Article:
<table class="table table-striped up">                         <thead>                             <tr>                                 <th scope="col">#</th>                                 <th scope="col">Task ID</th>                                 <th scope="col">Inicio</th>                                 <th scope="col">Fim</th>                                 <th scope="col">Nome App</th>                                 <th scope="col">status</th>                              </tr>                         </thead>                         <tbody>                              {% for exe in executionresults %}                             {% for app in apps %}                             <tr>                                 <th scope="row"></th>                                 <td>{{ exe.taskid }}</td>                                 <td>{{ exe.starttime }}</td>                                 <td>{{ exe.stoptime }}</td>                                  {% if exe.appid == app.targetappid %}                                     <td>{{ return }}</td>                                 {%endif%}                                   {% if exe.status == 1 %}                                     <td style="text-align: center;"class="alert alert-danger" role="alert">Desencadeado <i class="fa fa-check" style="font-size:16px"></i></td>                                  {%elif exe.status == 2 %}                                 <td style="text-align: center;"class="alert alert-success" role="alert">Iniciado <i class="fa fa-check" style="font-size:16px"></i></td>                                  {%elif exe.status == 3 %}                                 <td style="text-align: center;"class="alert alert-success" role="alert">Na fila <i class="fa fa-check" style="font-size:16px"></i></td>                                  {%elif exe.status == 4 %}                                 <td style="text-align: center; "class="alert alert-warning" role="alert">Abortar iniciado <i class="fa fa-exclamation" style="font-size:20px"></i></td>                                  {%elif exe.status == 5 %}                                 <td style="text-align: center; "class="alert alert-warning" role="alert">Abortando <i class="fa fa-exclamation" style="font-size:20px"></i></td>                                  {%elif exe.status == 6 %}                                 <td style="text-align: center;"class="alert alert-danger" role="alert">Abortado <i class="  fa fa-close" style="font-size:20px"></i></td>                                  {% elif exe.status == 7 %}                                   <td style="text-align: center;"class="alert alert-success" role="alert">Finalizado com sucesso  <i class="fa fa-check" style="font-size:16px"></i></td>                                  {%elif exe.status == 8 %}                                 <td style="text-align: center;"class="alert alert-danger" role="alert">Falha! <i class="    fa fa-close" style="font-size:20px"></i></td>                                  {%elif exe.status == 9 %}                                 <td style="text-align: center; "class="alert alert-warning" role="alert">Pulou <i class="fa fa fa-exclamation" style="font-size:20px"></i></td>                                  {%elif exe.status == 10 %}                                 <td style="text-align: center;"class="alert alert-danger" role="alert">Tente novamente <i class="fa fa-close" style="font-size:20px"></i></td>                                  {%elif exe.status == 11 %}                                 <td style="text-align: center;"class="alert alert-danger" role="alert">Erro! <i class="     fa fa-close" style="font-size:20px"></i></td>                                  {%elif exe.status == 12 %}                                 <td style="text-align: center;"class="alert alert-danger" role="alert">Restabelecer <i class="  fa fa-close" style="font-size:20px"></i></td>                                  {%else%}                                 <td>{{ exe.status }}</td>                                 {%endif%}                                    </tr>                             {% endfor %}                             {% endfor %}                         </tbody>                     </table>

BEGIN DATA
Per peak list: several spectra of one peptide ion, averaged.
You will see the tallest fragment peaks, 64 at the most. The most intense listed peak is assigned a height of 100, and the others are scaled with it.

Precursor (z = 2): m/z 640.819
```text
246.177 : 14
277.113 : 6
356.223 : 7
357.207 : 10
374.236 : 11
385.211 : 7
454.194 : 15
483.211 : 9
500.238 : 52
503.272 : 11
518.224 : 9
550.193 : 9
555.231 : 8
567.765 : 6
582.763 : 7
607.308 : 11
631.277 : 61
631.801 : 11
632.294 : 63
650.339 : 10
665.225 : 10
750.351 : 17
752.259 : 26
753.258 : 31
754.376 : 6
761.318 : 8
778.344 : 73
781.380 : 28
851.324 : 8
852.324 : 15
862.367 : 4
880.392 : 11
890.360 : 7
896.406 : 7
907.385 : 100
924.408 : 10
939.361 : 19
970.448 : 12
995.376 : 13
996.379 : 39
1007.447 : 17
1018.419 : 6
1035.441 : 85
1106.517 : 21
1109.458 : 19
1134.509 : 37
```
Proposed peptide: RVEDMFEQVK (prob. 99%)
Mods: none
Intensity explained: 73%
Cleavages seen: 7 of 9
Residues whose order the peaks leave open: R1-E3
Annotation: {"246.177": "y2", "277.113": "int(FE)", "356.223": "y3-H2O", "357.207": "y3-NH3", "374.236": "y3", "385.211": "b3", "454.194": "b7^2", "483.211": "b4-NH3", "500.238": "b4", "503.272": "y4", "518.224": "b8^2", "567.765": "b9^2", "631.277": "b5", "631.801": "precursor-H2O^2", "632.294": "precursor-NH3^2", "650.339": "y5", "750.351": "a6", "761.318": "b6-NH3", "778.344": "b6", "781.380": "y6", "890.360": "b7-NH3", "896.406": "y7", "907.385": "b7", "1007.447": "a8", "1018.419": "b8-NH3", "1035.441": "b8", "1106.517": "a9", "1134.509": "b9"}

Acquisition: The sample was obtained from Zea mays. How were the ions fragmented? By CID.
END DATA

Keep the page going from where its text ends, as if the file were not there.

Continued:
Meu objetivo final é trazer as tasks da tabela Executionresults, porem nessa tabela não mostra o nome do app, e eu preciso mostrar para o usuário, portanto preciso fazer essa união de tabelas.